The film opens outside an attraction at a fairground somewhere in Africa. We find Chuck (Bing Crosby) hawking the talents of 'Fearless' Frazier, 'The Living Bullet' (Hope). Apparently 'Fearless' will be set on fire, then shot from a giant cannon through a blazing hoop far up in the air. There is one minor hiccup when their pretty assistant whispers to Chuck "It's Fearless, he's fainted again!". Of course, there is a false floor in the cannon and it is a dummy that is actually fired, but unfortunately it lands on the big top and sets the circus on fire. The lads have to flee the enraged owners and the local police.

    We next find 'Fearless' as 'The Human Dynamo'. Luckily, he is revived by medical help after he gets fried. Following this he is 'The Human Bat'...as the local newspaper announces the next day: "Neck Not Broken". The succession of get rich quick schemes that Chuck comes up with to inflict on the hapless 'Fearless' are only one of the excellent running jokes throughout the film (keep your eyes open for the giant octopus that 'Fearless' is supposed to wrestle). The famous 'Pat a Cake' routine is another of the running jokes which works well here.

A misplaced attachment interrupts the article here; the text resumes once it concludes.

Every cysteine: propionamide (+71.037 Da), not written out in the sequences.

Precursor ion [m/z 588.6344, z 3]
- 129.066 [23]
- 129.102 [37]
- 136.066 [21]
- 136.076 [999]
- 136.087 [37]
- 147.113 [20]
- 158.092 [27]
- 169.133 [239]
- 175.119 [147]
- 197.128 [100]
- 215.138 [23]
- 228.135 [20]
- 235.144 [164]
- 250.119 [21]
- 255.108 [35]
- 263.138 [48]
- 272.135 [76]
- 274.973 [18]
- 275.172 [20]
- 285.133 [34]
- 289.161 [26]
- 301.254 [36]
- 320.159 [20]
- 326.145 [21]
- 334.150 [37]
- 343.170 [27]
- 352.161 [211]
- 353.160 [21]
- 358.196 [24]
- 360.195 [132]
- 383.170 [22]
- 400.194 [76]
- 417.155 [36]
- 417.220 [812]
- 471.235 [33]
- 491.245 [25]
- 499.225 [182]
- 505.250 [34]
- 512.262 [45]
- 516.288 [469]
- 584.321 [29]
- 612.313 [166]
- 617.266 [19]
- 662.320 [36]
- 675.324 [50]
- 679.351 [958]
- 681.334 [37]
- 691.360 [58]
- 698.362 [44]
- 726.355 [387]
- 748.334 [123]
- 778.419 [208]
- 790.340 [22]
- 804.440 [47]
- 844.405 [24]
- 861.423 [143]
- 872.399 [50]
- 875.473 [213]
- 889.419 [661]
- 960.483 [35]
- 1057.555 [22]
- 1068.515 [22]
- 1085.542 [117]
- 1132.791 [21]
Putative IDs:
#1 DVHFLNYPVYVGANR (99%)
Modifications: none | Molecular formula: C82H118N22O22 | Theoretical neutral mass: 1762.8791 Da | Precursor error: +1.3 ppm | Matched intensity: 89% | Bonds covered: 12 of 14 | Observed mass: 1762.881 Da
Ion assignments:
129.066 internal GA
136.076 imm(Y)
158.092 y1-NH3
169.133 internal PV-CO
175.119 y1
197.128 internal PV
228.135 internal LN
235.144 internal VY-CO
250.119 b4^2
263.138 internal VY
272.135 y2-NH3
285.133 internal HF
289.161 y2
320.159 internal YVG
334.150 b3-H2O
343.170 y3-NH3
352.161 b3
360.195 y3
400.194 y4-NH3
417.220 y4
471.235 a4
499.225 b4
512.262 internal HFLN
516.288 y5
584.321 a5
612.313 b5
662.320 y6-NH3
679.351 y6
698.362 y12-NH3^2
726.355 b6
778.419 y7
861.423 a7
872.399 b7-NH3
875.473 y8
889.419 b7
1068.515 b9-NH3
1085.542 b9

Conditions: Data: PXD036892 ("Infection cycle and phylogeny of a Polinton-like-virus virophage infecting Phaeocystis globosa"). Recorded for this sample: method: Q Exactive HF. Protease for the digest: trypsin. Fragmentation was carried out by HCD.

Eventually we meet Dorothy Lamour, who with her friend Julia (Una Merkel) is conning her way across Africa even more effectively than Hope and Crosby. She soon has both of the boys in her back pocket and they are wandering across Africa having more hilarious encounters with snakes, leopards, giant gorillas and lost diamond mines. The diamond mine comes courtesy of a nice cameo by Eric Blore (if you are a fan of Fred Astaire and Ginger Rogers you will recognize him from some of their films).

    There is a spontaneity and freshness about this film which raises the madness to another level. The whole family were thoroughly entertained for most of the film. The songs are a little on the weak side, otherwise this one would have received a full 5 stars for the plot. As in the best Monty Python moments, the jokes are both in-character and out-of-character. At one point in the film, as our two heroes are being lauded as white gods by a native tribe, a dissenting tribesman pipes up "If he's a god, I'm Mickey Mouse". If you don't find this film funny, then I would arrange an X-ray to see if you still have a funny bone.